Thinking Anglicans

Keeping justice and holiness together

When God acts decisively, as we celebrated yesterday, he is inclined to do so in a manner that (however much Old Testament prophecies might have hinted at it) catches creation unawares. A baby in a manger is scarcely a more likely incarnation of the divine than the one-eyed, slightly chipped tortoise that is the great god OM in Terry Pratchett’s novel Small Gods (it’s Christmas, I’m allowed to read trash). When the church acts decisively it follows much more obvious channels. Hence, some of the first tasks of the post-Pentecost Christian community are about getting the structures right. Matthias is appointed to fill the place of Judas, and then, lest the apostles be distracted from their preaching and prayers by the mundane, and inward facing, tasks of sorting out disputes and allocating resources, seven new posts are created, the first deacons.

There’s meant to be a clear distinction between the apostolic and diaconal roles, but it doesn’t work out. The mistake the twelve have made is in appointing men ‘full of the Spirit’. And the Spirit won’t be tied to the mundane and practical. Indeed in the chapters that follow in the Acts of the Apostles we find two of the seven heavily engaged in proclaiming the gospel to those outside the community. In fact, given that we hear little in the rest of the book about any of the original dozen apart from Peter, James and John, you could say that there’s a higher success rate of apostolic ministry among the seven than there is from the twelve.

Today we celebrate the martyrdom of Stephen, one of those seven, arrested for his preaching and condemned for witnessing to his vision of Christ at the right hand of God. Stephen discovered, as countless others have down the centuries, that you can’t separate the proclamation of the Good News from meeting the practical needs of the poor. And that inseparability is for two distinct and complementary reasons.

Firstly, churches and Christians need to uphold justice and perform good works in order to show the love of Jesus. My friend the Bishop of Peru has a simple rule that no congregation in his diocese can achieve the status as a parish until it has some practical programme of work: a school; a clinic; a project teaching skills to the unemployed. There has to be something that reaches out and lifts up the poor of its neighbourhood. If we are not showing the love of God through our practical actions how can anyone be drawn to him through our words?

But secondly, it was only when he began serving the needy that Stephen was granted his vision of Christ. Twelve centuries later St Francis of Assisi discovered that unless he could see Jesus in a leper he could not truly see Jesus. In that sense the practical tasks we undertake are as much for own benefit as for the well-being of those who are aided by them. We will not see Jesus at the right hand of the Father until we cultivate the habit of seeing him in the drug addict, the beggar, the AIDS sufferer, the sex worker or the homeless person; or in whomever it may be that we and our society are minded to neglect, condemn or despise.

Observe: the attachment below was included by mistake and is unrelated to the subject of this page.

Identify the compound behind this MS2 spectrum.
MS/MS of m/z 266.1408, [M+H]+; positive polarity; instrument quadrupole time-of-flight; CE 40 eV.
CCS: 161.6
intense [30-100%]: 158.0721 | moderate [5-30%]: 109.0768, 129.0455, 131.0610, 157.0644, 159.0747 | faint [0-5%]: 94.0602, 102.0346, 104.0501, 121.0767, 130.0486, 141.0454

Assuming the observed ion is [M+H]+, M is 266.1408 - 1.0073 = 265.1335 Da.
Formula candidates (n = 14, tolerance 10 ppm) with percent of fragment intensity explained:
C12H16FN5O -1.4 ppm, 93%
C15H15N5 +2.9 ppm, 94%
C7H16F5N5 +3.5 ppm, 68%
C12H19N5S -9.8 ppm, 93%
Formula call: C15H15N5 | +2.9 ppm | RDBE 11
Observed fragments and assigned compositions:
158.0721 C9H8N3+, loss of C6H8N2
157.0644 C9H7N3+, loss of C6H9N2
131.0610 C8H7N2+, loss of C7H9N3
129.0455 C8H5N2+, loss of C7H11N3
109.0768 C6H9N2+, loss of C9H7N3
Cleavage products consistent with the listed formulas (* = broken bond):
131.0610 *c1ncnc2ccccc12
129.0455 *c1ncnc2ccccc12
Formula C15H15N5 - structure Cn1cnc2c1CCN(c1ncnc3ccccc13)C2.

Anglicans too often divide into those who neglect justice in the pursuit of holiness and those who ignore holiness in their striving for justice. In Stephen both are held together. May they be so for us too this Christmastide and beyond.

David Walker is suffragan Bishop of Dudley in the diocese of Worcester.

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landlineMarkBrunsonFather Ron Smithordinary vicarbadman Recent comment authors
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badman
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badman

“My soul thirsteth for God, for the living God.” Psalm 42:2.

Thank you for slaking my thirst with this teaching.

ordinary vicar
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ordinary vicar

Pratchett is not trash; and it belittles you, not him that you should feel the need to make excuses for what you read. Have a little more confidence, for heaven’s sake.

[and, come to that, when is the English college of bishops going to get their collective act together …?]

Father Ron Smith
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Father Ron Smith

Bishop David, thanks for this reminder, that people like Stephen and Francis received their enlightenment – not from theological college, but from sheer experience of God’s love for themselves, which they then understood as needing to be shared with simple folk like themselves. I find it intriguing that Blessed Francis of Assisi was the first to introduce the notion of a crib as a focus of attention at Christmass-tide, as a way of ‘earthing’ our appreciation of the sheer simplicity of the Nativity. Francis never became a priest himself, but always valued the presence of Christ in the Eucharist. His… Read more »

MarkBrunson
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How revealing that a bishop would think of *Small Gods* as “trash!”

The whole book is an exploration of the theme of a religion taking the place of the god it purports to worship.

I’m sure that wouldn’t feel threatening to a bishop at all, now would it?

landline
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landline

Let me add my thanks to that expressed by others for the teachings of this post…and ask for more.